India’s HIV prevention model can be adopted in many countries: Harsh Vardhan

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November 18, 2020 8:55 PM

Vardhan noted that the organisation has "shown to the world a model where multiple stakeholders can come together and work cohesively towards a common goal".

Vardhan elaborated how India protected the gains made in HIV prevention during the COVID-19 pandemic.Vardhan elaborated how India protected the gains made in HIV prevention during the COVID-19 pandemic.

India’s HIV prevention model can be adopted and scaled up in many countries by tailoring the targeted interventions programme as per local settings and can also be replicated in other prevention and disease control initiatives, Union Health Minister Harsh Vardhan said on Wednesday.

Addressing a ministerial meeting of the Global Prevention Coalition (GPC) for HIV Prevention through video conference, he acknowledged that global AIDS response has shown remarkable success in reducing new infections, improving access to prevention services for key population and treatment services for people living with HIV (PLHIV) and reducing AIDS-related mortality among others, the health ministry said in a statement.

Vardhan noted that the organisation has “shown to the world a model where multiple stakeholders can come together and work cohesively towards a common goal”.

Speaking on India’s unique HIV prevention model which is centred around the concept of ‘social contracting’ through which the targeted interventions (TI) programme is implemented, Vardhan said that with support from NGOs, the programme is aimed at providing outreach, service delivery, counselling and testing and ensuring linkages to HIV care.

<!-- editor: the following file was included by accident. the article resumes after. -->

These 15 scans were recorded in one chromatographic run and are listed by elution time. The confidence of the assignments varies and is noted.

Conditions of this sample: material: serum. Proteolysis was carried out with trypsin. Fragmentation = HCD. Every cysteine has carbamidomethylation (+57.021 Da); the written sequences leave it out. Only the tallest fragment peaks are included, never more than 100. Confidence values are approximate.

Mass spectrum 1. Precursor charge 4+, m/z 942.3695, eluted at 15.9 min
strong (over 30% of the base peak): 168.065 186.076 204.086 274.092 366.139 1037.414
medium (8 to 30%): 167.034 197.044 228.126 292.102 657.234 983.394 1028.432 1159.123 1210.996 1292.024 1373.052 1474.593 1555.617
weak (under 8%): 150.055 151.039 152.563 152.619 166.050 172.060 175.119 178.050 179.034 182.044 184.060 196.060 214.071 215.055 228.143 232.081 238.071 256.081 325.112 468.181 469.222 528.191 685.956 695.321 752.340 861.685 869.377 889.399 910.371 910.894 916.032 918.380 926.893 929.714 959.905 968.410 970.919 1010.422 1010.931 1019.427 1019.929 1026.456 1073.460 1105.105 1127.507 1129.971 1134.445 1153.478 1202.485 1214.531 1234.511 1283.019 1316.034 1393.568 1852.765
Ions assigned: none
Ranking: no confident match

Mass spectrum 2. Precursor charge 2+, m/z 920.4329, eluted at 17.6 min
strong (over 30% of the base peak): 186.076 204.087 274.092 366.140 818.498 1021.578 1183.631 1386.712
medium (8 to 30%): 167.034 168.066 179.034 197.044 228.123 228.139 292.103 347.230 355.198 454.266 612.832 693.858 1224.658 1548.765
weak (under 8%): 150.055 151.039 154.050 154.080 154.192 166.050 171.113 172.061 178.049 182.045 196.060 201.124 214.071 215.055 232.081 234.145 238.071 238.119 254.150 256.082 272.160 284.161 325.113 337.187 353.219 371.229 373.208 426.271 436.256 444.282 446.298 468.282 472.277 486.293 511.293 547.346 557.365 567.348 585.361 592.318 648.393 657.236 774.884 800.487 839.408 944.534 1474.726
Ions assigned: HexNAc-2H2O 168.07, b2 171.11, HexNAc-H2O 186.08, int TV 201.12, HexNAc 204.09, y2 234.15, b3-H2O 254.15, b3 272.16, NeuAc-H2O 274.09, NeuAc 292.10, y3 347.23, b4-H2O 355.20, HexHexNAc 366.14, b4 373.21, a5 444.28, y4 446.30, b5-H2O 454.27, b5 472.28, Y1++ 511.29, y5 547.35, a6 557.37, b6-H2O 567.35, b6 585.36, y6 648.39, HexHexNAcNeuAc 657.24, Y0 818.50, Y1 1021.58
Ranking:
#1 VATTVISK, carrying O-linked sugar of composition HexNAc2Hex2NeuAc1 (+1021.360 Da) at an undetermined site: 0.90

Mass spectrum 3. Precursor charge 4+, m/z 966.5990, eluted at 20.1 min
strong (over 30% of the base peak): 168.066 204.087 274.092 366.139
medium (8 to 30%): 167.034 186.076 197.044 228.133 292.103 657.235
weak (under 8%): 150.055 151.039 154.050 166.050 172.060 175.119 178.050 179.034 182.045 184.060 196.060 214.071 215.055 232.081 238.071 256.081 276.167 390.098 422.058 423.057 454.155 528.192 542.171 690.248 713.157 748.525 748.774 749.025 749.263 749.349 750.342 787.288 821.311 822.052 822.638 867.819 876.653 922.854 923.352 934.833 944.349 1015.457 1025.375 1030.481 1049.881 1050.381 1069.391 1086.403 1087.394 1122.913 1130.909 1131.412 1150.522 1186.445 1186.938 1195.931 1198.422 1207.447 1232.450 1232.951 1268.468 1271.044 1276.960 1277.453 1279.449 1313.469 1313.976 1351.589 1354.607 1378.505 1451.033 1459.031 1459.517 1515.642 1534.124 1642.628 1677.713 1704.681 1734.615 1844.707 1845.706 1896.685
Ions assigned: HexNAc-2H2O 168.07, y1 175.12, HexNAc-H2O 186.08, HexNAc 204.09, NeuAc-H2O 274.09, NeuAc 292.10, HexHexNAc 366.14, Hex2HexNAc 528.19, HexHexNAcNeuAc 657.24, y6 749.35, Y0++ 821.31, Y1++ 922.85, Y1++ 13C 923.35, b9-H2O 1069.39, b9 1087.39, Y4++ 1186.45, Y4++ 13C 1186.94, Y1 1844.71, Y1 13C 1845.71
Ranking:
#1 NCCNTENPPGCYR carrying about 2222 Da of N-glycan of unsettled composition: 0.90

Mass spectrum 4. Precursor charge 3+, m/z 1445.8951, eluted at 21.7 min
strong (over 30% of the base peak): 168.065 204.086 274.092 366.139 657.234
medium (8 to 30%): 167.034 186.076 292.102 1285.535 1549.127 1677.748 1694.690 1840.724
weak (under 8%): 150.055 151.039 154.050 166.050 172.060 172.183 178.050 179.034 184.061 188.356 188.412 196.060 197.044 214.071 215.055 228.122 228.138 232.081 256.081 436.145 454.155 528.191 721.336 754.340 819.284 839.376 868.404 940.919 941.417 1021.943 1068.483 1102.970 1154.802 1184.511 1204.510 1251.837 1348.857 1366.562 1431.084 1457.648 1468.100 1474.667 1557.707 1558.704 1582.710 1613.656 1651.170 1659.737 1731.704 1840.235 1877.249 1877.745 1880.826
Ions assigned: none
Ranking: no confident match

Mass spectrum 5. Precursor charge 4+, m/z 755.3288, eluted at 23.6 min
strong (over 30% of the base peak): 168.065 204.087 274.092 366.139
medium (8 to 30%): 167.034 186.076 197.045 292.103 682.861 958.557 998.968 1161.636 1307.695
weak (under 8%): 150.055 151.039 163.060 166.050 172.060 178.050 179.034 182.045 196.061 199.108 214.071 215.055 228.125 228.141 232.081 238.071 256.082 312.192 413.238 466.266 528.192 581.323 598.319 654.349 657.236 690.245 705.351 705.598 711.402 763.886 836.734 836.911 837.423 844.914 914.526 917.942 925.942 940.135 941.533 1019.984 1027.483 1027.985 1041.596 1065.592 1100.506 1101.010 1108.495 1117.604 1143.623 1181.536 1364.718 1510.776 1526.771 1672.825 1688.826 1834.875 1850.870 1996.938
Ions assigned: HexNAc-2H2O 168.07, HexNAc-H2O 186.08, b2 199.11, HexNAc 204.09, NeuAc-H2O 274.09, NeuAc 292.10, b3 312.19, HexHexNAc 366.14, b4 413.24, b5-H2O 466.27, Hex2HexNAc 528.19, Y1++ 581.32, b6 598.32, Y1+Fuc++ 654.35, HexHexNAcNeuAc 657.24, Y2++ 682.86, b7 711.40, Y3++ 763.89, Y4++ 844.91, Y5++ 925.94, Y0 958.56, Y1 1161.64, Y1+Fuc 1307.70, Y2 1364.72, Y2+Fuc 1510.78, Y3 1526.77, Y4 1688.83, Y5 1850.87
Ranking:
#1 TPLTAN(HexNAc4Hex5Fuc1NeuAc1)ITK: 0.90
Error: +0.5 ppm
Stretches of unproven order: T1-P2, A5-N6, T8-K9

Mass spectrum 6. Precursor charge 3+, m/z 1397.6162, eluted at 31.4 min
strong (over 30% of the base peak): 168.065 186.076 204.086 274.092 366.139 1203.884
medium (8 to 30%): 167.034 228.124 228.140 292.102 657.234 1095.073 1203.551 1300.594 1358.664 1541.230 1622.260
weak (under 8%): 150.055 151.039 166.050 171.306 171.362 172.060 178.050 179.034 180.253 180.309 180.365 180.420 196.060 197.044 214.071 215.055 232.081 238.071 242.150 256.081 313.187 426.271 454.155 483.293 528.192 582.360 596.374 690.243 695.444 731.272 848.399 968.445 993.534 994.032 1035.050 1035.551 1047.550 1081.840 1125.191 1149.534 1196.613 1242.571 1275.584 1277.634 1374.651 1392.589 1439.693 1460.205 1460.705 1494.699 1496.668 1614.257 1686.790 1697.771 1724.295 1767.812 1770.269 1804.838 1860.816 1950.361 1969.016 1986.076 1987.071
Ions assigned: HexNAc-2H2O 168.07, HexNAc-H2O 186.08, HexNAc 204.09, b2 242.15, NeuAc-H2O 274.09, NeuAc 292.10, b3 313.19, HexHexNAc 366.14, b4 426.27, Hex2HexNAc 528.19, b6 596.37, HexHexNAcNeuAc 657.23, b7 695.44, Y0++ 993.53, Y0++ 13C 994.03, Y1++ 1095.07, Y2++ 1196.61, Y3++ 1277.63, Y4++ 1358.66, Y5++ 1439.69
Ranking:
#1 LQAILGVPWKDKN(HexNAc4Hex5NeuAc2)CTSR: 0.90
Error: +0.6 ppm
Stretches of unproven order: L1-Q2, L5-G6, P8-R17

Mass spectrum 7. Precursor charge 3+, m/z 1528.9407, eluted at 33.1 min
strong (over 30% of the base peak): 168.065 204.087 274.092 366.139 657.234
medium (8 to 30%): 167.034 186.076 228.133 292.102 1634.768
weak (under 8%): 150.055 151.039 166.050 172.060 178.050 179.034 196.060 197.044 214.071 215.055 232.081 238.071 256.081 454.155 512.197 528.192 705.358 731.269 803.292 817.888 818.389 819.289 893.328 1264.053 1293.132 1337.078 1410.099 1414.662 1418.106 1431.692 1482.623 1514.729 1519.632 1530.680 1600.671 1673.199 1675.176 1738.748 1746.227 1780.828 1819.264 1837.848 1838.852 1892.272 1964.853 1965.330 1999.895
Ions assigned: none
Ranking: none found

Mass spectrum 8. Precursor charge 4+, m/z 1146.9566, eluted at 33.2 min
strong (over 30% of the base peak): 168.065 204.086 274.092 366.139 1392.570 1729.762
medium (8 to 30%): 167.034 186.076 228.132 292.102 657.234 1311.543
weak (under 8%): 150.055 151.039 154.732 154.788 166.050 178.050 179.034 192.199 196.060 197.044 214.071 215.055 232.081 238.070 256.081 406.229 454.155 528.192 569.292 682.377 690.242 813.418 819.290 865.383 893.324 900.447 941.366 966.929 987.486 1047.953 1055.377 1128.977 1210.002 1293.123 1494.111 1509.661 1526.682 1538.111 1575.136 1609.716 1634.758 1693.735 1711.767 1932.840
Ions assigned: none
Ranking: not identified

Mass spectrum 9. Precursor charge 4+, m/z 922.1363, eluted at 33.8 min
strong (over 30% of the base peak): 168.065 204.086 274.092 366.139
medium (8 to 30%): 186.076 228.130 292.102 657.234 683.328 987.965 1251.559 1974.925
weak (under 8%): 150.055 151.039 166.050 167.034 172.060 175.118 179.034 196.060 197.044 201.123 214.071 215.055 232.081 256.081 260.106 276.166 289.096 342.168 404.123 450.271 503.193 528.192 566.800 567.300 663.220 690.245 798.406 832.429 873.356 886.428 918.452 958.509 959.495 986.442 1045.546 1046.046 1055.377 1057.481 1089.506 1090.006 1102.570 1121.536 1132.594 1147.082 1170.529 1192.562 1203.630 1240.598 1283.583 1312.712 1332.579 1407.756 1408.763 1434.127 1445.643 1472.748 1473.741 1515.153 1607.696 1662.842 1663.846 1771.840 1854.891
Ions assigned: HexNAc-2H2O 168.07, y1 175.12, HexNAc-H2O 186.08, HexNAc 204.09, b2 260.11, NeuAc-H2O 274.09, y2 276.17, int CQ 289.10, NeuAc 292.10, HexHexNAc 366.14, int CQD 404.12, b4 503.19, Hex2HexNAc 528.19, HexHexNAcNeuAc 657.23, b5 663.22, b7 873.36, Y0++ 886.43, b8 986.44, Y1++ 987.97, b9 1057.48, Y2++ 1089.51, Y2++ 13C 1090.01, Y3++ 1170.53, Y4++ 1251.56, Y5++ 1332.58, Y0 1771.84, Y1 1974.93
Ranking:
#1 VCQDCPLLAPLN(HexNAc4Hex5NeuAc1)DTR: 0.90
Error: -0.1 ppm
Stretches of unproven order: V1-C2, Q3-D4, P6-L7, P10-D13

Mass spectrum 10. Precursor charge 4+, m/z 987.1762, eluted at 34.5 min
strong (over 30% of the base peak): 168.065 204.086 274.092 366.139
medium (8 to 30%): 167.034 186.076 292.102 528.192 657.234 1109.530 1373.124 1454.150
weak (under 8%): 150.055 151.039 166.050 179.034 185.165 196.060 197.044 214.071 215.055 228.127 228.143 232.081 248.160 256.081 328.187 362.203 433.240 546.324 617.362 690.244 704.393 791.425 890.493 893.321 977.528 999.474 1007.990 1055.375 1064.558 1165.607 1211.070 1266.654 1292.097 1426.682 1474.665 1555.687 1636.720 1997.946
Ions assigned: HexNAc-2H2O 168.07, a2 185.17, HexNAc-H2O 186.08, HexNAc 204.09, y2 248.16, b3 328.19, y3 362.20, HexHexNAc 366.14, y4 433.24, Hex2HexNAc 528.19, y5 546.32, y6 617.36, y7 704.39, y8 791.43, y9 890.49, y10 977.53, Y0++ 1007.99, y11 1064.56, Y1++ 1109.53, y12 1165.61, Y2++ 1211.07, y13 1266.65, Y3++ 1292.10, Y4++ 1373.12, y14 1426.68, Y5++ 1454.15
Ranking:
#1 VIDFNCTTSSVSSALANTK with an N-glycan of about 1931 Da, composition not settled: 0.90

“India’s prevention model can be adopted and scaled up in many countries by tailoring the intervention as per local settings. It can also be replicated in other prevention and disease control programmes,” he was quoted as saying in the statement.

Vardhan elaborated how India protected the gains made in HIV prevention during the COVID-19 pandemic.

“The government of India took swift and timely action by involving communities, civil society, development partners to reach out to the last mile with a robust implementation plan for ARV dispensation.

“The government also linked key populations and PLHIV to various social welfare schemes. Advisories and guidance notes were issued by NACO from time to time aligned with global guidelines in the context,” he said.

The health minister apprised the audience how India had revamped its TI programme to focus on hard-to-reach populations to keep its commitments- people living in prisons and other closed settings were considered as priority populations and interventions launched were gradually scaled up since 2016; the HIV Counselling & Testing Services (HCTS), community based screening of HIV for improving early diagnosis were also ramped up.

He also apprised them about the coverage of testing for HIV across the country was increased to achieve the elimination of mother to child transmission of HIV.

He also added that under the Test and Treat Policy, approximately 50,000 PLHIV who were lost to follow-up were linked back to Anti-Retroviral Treatment services through ‘Mission SAMPARK’, while viral load testing facilities have been scaled up from the existing 10 public sector labs to 64 labs across the country.

In this regard, he also mentioned the enactment of The Human Immunodeficiency Virus and Acquired Immune Deficiency Syndrome (Prevention and Control) Act, 2017 which has provided a legal and enabling framework for safeguarding the human rights of the infected and affected populations.

Vardhan warned the various stakeholders of newer vulnerabilities and risks exacerbated by the pandemic that warrant a graded and coordinated response. He ended his speech by reiterating India’s commitment to achieve the 90-90-90 targets across the country by the end of the current year and also end the AIDS epidemic as a public health threat by 2030.

Hosted by UNAIDS and UNFPA on behalf of the Global HIV Prevention Coalition (GPC), the conference this year holds significance in achieving the 2016 UNGA commitment to end AIDS by 2030.

Member states of GPC had agreed to reduce new adult HIV infections by 75 per cent at the end of 2020 from 2010 levels.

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